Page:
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Security Clearance

A security clearance is a status granted to individuals allowing them access to classified information. Those trying to get a clearance may have questions such as how does one go about attaining a clearance? And, what are the different levels? As well as other questions. This area will allow those that have clearances offer advice and suggestions to those inquiring about clearances or upgrading their clearances.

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monguin61  
#1 Posted : Monday, July 25, 2011 2:23:58 AM(UTC)
monguin61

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I worked for a military contractor for a few years, and have an active DOD secret clearance. I recently moved on from that to a graduate research position for a national lab, which requires a DOE secret. I have been waiting for that transfer to go through for a few months. My contacts at my new job do not seem to know why it is taking so long. Does anyone have any similar experience or advice?

Thanks.
jhennessey  
#2 Posted : Monday, July 25, 2011 5:19:19 AM(UTC)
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Dear monguin61,
 
It is hard to know why this clearance-transfer is taking so long.
 
A DOE Secret-level clearance is referred to as a Level access.
 
DOE uses a slight different term for a security clearance, they (DOE) call it "Access Authorization" (AA) instead of a security clearance.
 
A DOD-Secret level clearance is the same a a DOE L (AA), same-same.
 
Since there was no "break" in service of 24 months or more, no red-flags, nor has the background investigation (bi) itself expired and (hopefully) no issue(s) that ocurred or discovered (after) being granted a Secret level clearance, and no changes in the SF-86, etc., it shouldn't take months to have this tranferred over.
 
My thought is that someone is proberly not doing his/her job.
 
Keep in regular (but polite) contact with your security dept.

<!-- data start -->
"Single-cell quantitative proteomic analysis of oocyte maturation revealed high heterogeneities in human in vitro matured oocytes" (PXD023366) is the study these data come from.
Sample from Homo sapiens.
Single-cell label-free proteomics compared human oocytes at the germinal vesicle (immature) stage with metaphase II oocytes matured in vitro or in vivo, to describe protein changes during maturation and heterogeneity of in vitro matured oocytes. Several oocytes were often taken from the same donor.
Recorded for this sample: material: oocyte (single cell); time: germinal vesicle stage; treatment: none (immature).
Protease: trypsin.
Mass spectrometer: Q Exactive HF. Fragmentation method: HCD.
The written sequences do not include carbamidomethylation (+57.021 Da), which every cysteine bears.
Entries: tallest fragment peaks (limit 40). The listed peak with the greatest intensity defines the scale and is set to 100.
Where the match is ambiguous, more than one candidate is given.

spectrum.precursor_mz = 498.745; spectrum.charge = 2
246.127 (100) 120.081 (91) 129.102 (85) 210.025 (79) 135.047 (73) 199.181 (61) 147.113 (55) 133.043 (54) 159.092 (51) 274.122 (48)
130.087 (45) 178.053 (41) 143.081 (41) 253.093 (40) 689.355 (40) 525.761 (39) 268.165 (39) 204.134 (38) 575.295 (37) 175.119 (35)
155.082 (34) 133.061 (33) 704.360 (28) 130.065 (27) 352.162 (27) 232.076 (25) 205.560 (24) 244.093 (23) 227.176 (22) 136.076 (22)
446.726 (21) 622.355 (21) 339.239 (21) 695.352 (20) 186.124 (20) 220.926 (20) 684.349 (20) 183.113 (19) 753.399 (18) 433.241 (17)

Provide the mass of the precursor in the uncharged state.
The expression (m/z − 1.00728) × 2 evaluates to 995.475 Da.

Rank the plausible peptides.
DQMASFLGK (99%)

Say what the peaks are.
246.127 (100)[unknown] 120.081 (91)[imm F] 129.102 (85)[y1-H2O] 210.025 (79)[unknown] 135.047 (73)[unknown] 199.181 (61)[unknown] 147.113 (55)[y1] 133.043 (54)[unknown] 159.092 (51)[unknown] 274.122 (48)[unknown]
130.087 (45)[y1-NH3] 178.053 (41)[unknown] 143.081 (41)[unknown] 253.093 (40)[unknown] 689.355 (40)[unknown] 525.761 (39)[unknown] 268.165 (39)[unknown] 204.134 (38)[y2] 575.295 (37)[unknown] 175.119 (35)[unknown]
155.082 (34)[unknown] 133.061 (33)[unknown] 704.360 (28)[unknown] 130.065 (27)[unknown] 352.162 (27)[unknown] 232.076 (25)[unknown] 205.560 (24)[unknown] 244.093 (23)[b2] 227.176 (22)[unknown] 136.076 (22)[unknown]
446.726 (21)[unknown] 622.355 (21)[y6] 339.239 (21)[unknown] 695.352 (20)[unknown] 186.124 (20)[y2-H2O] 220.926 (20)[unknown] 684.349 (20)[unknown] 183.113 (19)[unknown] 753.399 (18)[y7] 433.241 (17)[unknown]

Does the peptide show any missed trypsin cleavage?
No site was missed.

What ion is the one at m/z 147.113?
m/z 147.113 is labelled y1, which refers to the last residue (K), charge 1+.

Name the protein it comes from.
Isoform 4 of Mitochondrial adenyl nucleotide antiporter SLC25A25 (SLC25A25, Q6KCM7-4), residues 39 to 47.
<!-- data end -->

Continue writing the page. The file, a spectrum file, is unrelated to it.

Best to you,     Jim H.
Jim Hennessey<br />Leesburg, VA<br />Federal Background Investigator (Ret.)<br />Security Clearance Consultant
SCMAuthor  
#3 Posted : Monday, July 25, 2011 6:01:34 AM(UTC)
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If the graduate research position is a federal job (vice contractor position), the problem is not the reciprocal acceptance by DOE of the DOD Secret clearance.  The problems is that the NACLC you had for the DOD contractor position is not the right investigation.  A new federal employee who needs a Secret (or "L" access authorization) from DOE must have a favorably adjudicated ANACI investigation, which fulfills the requirement for both federal employment suitability and an "L" access authorization.  In your case they could actually get by with only an NACI investigation since you already had an NACLC.
monguin61  
#4 Posted : Monday, July 25, 2011 11:29:43 AM(UTC)
monguin61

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jhennessey, thanks for a lot of useful background info. 

SCMAuthor, you seem to have a good explanation for the delay. Would you expect them to have asked me for my history info, or would they just use what I had submitted for my previous clearance (3 years old by now)? I have not been asked for much of anything for my new position, certainly not comprehensive employment and residence information.